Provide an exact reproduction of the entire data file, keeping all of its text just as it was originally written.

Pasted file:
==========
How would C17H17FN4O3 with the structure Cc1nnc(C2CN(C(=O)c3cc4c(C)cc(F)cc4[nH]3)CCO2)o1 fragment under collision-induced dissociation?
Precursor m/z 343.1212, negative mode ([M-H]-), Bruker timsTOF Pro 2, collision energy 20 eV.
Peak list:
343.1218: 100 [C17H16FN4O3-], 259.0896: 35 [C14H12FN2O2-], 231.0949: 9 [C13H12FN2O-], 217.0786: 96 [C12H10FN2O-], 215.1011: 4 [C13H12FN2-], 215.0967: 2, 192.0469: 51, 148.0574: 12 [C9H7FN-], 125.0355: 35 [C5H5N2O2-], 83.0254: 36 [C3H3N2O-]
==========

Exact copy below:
How would C17H17FN4O3 with the structure Cc1nnc(C2CN(C(=O)c3cc4c(C)cc(F)cc4[nH]3)CCO2)o1 fragment under collision-induced dissociation?
Precursor m/z 343.1212, negative mode ([M-H]-), Bruker timsTOF Pro 2, collision energy 20 eV.
Peak list:
343.1218: 100 [C17H16FN4O3-], 259.0896: 35 [C14H12FN2O2-], 231.0949: 9 [C13H12FN2O-], 217.0786: 96 [C12H10FN2O-], 215.1011: 4 [C13H12FN2-], 215.0967: 2, 192.0469: 51, 148.0574: 12 [C9H7FN-], 125.0355: 35 [C5H5N2O2-], 83.0254: 36 [C3H3N2O-]